My Thanks and Some Lessons for Life

©By: John T. Blair (WA4OHZ)
dot_clear 1133 Chatmoss Dr., Va. Beach, Va. 23464; (757) 495-8229

Originally written: March 2009

Many of you may have seen the following quiz in some of the various emails you have received over the years.

I wanted to take a minute and answer the quiz and say THANKS to those that have helped me (been my Elmer - ham radio jargon for mentor) along my life's journey.

Quiz # 1

The following is the philosophy of Charles Schultz , the creator of the "Peanuts" comic strip. You don't have to actually answer the questions.

1. Name the five wealthiest people in the world.

2. Name the last five Heisman trophy winners.

3. Name the last five winners of the Miss America Contest.

4. Name ten people who have won the Nobel or Pulitzer Prize.

5. Name the last half dozen Academy Award winners for best actor and actress.

6. Name the last decade's worth of World Series winners.

How did you do? - I scored 0 out of 6

Quiz # 2

This one was actually quite easy!

1. List a few teachers who aided your journey through school.

Mrs. Fitzgerald (Northside Jr. High School; Norfolk, Va.) - my 9th grade English teacher - helped me through English Lit. even thought she caught me on several occasions reading the Ameco Radio Theory course that I'd laid inside my Lit. book. I was studying for my General Class Ham Radio License.

Mr. Anderson (Granby School; Norfolk, Va.) - my 10th grade Chem. teacher. He was a real pistol, and showed us geeks we could enjoy science.

Mrs. Boggs (Granby School; Norfolk, Va.) - My 12th grade Physics teacher. I think of her fondly and really enjoyed learning Pyhsics until she told me I'd have to memorize all 500+ equations in the back of the book for the final. I didn't do it, but still managed to get a B.

Dr. Ash (Old Dominioin Univ. Norfolk, Va.) - An outstanding Engineering professor how really cares about his students. He spent an exorbitant amount of his time outside of class helping me. Without his efforts, I'm sure I would not have graduated. I can't thank him enough. I owe you more than I can repay!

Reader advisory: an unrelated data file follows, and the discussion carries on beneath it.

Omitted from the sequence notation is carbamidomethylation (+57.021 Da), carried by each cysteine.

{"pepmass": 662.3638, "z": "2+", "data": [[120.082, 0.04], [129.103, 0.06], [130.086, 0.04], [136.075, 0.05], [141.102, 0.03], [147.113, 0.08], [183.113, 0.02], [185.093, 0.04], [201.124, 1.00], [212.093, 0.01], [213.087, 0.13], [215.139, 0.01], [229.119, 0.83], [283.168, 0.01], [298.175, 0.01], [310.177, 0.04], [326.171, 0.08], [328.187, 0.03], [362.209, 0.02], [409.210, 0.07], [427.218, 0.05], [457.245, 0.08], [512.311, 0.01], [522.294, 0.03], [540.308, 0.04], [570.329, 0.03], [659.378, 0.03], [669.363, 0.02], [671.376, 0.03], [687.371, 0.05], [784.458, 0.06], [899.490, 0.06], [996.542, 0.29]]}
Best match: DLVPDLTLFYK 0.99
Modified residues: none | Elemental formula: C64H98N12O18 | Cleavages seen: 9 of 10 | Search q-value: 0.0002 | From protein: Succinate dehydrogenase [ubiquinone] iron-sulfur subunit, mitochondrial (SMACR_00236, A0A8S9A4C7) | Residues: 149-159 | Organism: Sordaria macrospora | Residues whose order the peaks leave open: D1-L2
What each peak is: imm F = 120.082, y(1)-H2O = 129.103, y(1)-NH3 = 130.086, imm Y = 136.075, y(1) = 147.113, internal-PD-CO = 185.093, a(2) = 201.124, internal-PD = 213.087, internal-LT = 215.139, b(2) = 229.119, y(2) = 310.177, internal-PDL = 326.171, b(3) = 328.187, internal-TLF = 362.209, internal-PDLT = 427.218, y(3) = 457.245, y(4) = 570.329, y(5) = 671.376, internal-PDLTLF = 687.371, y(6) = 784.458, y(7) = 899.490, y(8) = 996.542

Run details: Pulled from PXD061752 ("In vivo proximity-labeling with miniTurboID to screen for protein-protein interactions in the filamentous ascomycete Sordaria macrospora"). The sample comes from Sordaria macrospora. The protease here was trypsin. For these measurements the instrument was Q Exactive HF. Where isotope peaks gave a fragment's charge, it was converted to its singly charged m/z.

Dr. Barna (Old Dominioin Univ. Norfolk, Va.) - another Engineering professor. He was from the "old world", Hungary. A very interesting, talented, and well rounded gentleman!

2. Name three friends who have helped you through a difficult time.

Angelo Heaton - an old high school buddy and life long friend

Bob Coble - a colleague and mentor whom I worked with and for. A born leader!

Dennis Millard - A friend from an old computer club. Always there when you need a hand.

3. Name five people who have taught you something worthwhile.

John A. Blair (my dad) - need I say more

Mr. Bill Hickman - owned Hickman's Body Shop in Norfolk, Va. back in the 60s. Taught me what little body work I know how to do. When I'd wreck my sports car, I'd take it to him. He'd tell me I could fix it, and tell me what to do. I'd go home, beat on the metal some, and go back. He'd tell me what to do next. etc!

Mr. Sam Corrona - A mechanic who owned a shop on Hampton Blvd. in Norfolk, Va. But the Old Destroyer & Submarine piers. Took me under his wing when I was trying to learn about cars.

Bob Coble - taught me about what Real leadership is all about

Dr. Ash - taught me I can do about anything, I just have to work hard and persevere.

4. Think of a few people who have made you feel appreciated and special.

My wife - Mary Ann C (Mac)

My 2 boys - JohnC and ScottE Blair

Bob Coble

Victoria Nichols

5. Think of five people you enjoy spending time with.

My family

Bob Coble

Bob Hare

Joe Shadade

Easier, right?

The lesson: The people who make a difference in your life are not the ones with the most credentials, the most money, or the most awards. They are the ones that care.

Lessons For Life

Again, you may have seen this in email, but if you haven't please take the time to read it. It is definately worth the effort!

Five Great Live Lessons to make you think about the way we treat people...

First Important Lesson - Cleaning Lady.

During my second month of college, our professor gave us a pop quiz. I was a conscientious student and had breezed through the questions until I read the last one:

"What is the first name of the woman who cleans the school?"

Surely this was some kind of joke. I had seen the cleaning woman several times. She was tall, dark-haired and in her 50s, but how would I know her name? I handed in my paper, leaving the last question blank. Just before class ended, one student asked if the last question would count toward our quiz grade.